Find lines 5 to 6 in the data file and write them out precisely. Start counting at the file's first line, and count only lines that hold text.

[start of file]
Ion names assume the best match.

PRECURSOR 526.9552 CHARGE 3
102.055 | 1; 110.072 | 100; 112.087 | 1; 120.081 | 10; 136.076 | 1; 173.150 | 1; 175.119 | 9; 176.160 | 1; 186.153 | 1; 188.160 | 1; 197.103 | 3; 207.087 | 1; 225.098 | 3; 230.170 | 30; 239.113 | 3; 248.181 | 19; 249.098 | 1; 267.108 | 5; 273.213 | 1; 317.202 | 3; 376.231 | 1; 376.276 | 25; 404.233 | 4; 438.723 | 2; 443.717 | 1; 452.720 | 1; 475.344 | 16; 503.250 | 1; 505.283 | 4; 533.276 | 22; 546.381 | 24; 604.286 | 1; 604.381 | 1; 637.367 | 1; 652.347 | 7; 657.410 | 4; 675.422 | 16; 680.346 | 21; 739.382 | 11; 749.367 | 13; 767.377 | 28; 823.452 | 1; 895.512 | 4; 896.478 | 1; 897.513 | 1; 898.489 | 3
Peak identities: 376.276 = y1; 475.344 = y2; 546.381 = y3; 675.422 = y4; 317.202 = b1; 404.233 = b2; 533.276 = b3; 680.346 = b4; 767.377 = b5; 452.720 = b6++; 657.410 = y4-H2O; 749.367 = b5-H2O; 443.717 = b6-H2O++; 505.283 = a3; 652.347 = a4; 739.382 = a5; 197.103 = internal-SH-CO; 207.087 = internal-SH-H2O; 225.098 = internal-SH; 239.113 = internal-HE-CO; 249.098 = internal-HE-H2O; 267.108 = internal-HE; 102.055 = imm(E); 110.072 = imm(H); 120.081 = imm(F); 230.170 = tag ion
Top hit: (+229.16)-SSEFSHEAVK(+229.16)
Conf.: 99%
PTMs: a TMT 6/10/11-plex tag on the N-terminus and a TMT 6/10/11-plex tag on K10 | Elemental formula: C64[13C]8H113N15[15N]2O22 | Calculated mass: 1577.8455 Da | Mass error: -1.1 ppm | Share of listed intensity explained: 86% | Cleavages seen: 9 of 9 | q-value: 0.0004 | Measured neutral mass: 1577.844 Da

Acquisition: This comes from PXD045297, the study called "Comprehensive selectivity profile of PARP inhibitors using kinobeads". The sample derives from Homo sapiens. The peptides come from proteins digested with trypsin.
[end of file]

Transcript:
Top hit: (+229.16)-SSEFSHEAVK(+229.16)
Conf.: 99%